Fires in Central South America

Fires in Central South America

Hundreds of fires (locations marked in red) were burning in central South America on August 26, 2008, when the Moderate Resolution Imaging Spectroradiometer (MODIS) on NASA’s Aqua satellite passed overhead and captured this image. Most of the burning was concentrated in Paraguay (image center), but fires extended northward into Bolivia and southward into Argentina as well. Large-scale burning like this is almost always of human origin. Fire is a land-clearing and agricultural tool across South America, and the fires are probably a mixture of deliberate and accidental ones.

The shades of green in the image reveal some of the major landscapes in the central part of the continent. The dull, greenish-brown areas of northern Argentina and Paraguay are part of a woody savanna landscape called the Gran Chaco. Deforestation in the area is easily visible because of the extreme contrast between the dense thickets of the Chaco and the cleared land. In the peninsula-like tip of Argentina, isolated patches of deep green are remnants of the Atlantic Forest. The Atlantic Forest is distinct from the Amazon, and it dominated the eastern seaboard of southern Brazil before European settlement. In the southern part of the image, a lighter, speckled green shows the grasslands (widely cultivated for ranching and farming) known as the Pampas.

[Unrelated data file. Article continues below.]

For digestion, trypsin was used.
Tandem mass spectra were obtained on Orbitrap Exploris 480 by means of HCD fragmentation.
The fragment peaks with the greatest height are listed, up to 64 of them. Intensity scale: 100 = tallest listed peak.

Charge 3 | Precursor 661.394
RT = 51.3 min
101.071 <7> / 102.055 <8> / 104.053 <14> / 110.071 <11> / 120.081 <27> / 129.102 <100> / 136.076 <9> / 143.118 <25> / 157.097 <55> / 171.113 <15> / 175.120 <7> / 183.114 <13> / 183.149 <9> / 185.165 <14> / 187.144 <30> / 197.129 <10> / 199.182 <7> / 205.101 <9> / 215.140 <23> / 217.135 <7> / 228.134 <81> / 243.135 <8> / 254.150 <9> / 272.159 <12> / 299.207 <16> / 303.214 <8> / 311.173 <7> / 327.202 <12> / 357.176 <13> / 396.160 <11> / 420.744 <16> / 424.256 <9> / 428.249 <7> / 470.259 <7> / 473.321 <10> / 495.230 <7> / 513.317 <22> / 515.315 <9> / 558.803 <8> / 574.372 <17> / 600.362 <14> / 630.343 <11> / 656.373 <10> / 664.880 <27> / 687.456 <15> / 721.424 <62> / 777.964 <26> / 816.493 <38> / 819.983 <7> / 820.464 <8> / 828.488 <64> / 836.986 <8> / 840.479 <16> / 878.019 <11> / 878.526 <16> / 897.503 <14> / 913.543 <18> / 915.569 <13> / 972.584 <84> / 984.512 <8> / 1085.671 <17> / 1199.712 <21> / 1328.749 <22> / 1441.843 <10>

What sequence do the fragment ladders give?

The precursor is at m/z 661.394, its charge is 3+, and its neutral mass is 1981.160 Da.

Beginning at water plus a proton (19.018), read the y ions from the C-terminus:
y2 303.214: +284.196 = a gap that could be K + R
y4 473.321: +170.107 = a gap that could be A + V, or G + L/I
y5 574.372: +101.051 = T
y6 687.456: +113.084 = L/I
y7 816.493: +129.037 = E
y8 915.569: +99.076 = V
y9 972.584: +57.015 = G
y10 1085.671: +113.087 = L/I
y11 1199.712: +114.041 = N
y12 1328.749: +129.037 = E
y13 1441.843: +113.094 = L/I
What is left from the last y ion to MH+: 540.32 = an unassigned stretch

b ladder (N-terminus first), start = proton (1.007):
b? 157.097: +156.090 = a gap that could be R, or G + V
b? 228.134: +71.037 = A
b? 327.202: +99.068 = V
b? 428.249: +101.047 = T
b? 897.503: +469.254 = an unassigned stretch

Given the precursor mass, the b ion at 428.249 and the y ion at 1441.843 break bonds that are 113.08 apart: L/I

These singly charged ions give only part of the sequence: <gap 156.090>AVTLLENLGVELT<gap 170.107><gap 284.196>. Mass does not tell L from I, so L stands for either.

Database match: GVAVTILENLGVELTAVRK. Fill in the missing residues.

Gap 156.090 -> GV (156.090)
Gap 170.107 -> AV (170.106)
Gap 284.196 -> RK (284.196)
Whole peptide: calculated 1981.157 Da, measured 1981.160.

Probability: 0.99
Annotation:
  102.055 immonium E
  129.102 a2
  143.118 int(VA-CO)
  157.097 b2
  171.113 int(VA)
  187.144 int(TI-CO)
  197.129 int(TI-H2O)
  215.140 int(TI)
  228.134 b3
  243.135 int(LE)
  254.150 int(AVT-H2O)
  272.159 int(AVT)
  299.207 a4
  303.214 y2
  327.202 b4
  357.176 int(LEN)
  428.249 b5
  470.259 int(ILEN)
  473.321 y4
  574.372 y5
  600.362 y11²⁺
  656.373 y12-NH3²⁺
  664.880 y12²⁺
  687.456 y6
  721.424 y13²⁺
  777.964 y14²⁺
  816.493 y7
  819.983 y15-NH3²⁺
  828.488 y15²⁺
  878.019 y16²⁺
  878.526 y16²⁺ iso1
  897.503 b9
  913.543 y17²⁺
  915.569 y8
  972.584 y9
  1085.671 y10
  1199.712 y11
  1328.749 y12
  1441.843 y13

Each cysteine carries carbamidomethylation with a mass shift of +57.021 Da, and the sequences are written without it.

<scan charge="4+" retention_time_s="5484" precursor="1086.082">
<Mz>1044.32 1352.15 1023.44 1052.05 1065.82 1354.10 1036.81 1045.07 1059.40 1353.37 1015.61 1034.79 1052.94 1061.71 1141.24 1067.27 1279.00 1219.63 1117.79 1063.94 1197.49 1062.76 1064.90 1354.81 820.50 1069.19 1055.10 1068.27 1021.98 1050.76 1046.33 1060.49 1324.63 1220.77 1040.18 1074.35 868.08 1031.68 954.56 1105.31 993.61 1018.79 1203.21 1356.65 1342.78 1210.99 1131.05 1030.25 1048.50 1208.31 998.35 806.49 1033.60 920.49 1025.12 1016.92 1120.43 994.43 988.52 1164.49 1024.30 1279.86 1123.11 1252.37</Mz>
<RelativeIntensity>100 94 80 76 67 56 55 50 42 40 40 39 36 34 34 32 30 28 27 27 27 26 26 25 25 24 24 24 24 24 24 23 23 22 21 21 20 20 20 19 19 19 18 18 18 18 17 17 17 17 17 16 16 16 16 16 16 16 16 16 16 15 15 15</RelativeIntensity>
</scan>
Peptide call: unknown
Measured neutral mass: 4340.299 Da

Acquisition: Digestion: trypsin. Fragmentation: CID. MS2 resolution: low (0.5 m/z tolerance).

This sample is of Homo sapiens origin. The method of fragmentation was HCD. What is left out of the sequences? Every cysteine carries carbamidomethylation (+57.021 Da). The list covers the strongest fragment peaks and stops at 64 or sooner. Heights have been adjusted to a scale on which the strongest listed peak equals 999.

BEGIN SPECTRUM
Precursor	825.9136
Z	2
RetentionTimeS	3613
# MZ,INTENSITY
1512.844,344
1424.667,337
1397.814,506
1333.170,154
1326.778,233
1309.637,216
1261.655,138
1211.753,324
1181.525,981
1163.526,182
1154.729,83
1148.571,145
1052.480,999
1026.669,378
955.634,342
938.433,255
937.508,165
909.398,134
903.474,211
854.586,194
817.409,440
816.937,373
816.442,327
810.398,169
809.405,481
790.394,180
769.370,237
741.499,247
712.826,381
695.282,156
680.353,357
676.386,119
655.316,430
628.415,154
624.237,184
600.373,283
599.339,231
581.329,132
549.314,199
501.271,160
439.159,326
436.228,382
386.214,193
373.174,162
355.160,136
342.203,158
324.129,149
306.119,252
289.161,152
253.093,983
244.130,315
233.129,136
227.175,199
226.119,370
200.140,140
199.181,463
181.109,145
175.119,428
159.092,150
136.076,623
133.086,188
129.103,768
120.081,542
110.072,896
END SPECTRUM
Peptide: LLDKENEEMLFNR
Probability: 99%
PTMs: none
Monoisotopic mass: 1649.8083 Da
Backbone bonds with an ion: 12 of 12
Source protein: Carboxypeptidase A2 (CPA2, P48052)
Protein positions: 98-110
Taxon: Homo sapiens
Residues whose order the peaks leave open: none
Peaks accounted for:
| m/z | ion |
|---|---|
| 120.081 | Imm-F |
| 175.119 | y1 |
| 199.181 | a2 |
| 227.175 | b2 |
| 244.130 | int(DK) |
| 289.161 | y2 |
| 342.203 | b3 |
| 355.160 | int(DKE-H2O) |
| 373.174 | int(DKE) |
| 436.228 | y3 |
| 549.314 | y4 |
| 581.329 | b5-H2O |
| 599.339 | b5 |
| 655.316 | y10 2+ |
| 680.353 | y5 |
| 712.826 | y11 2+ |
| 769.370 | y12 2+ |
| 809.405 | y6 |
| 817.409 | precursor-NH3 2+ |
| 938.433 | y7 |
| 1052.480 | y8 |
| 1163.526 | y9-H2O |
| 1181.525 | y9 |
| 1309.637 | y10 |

Although deforestation in the Amazon is a more well-known environmental problem in South America, each of these unique landscapes is undergoing rapid change.

The high-resolution image provided above has a spatial resolution (level of detail) of 500 meters per pixel. The MODIS Rapid Response Team provides this image of South America in additional resolutions, including MODIS’ maximum resolution of 250 meters per pixel.

NASA image by Jeff Schmaltz, MODIS Rapid Response Team. Caption by Rebecca Lindsey.